Democracy's Distrust: Contested Values and the Decline of Expertise

8 Pages Posted: 22 Nov 2011 Last revised: 23 Nov 2011

See all articles by Suzanna Sherry

Suzanna Sherry

Vanderbilt University - Law School

Date Written: November 22, 2011


This response to Professor Dan Kahan’s recent Harvard Foreword, Neutral Principles, Motivated Cognition, and Some Problems for Constitutional Law, argues that while Kahan accurately describes the contemporary “neutrality crisis” and the consequent popular mistrust of the Supreme Court, he has mistaken its cause and thus proposes the wrong solution. Kahan attributes the crisis to “motivated cognition,” and asks judges to adopt techniques that rely on and foster an underlying popular agreement about cultural values. This response essay instead acknowledges the existence and inevitability of contested values in our constitutional democracy. The essay contends that the real causes of the neutrality crisis are the declining credibility of expertise and a growing popular belief – spread by legal academics (and others) who accuse the Court of politically motivated activism – that judges are legislators in robes. The solution thus cannot come from judges, but depends on a fundamental change in how we describe and criticize the Court, its Justices, and its decisions.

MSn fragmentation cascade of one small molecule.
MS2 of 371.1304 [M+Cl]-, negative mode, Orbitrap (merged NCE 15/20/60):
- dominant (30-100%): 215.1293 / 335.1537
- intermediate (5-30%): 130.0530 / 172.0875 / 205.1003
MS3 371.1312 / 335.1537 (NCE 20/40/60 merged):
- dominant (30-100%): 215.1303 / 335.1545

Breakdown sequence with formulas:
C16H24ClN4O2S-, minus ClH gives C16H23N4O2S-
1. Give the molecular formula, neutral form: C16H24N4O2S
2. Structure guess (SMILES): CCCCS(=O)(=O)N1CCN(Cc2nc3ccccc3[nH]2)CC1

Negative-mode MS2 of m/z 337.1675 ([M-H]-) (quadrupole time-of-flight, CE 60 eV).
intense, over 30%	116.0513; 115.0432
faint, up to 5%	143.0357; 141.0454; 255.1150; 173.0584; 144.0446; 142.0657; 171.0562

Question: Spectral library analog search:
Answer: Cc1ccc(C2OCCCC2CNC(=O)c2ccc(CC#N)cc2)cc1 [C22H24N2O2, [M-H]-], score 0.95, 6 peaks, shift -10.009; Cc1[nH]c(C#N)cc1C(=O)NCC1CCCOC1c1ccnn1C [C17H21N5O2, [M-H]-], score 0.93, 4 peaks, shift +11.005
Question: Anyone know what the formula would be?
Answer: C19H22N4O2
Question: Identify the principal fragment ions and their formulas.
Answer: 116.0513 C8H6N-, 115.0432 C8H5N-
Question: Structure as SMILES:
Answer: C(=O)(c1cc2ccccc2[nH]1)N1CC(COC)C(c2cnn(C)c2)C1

Keywords: Supreme Court, judges, attitudinalism, political judging, politics, expertise, motivated cognition

Suggested Citation

Sherry, Suzanna, Democracy's Distrust: Contested Values and the Decline of Expertise (November 22, 2011). Harvard Law Review Forum, Vol. 125, No. 7, 2011 , Vanderbilt Public Law Research Paper No. 11-44, Available at SSRN:

Suzanna Sherry (Contact Author)

Vanderbilt University - Law School ( email )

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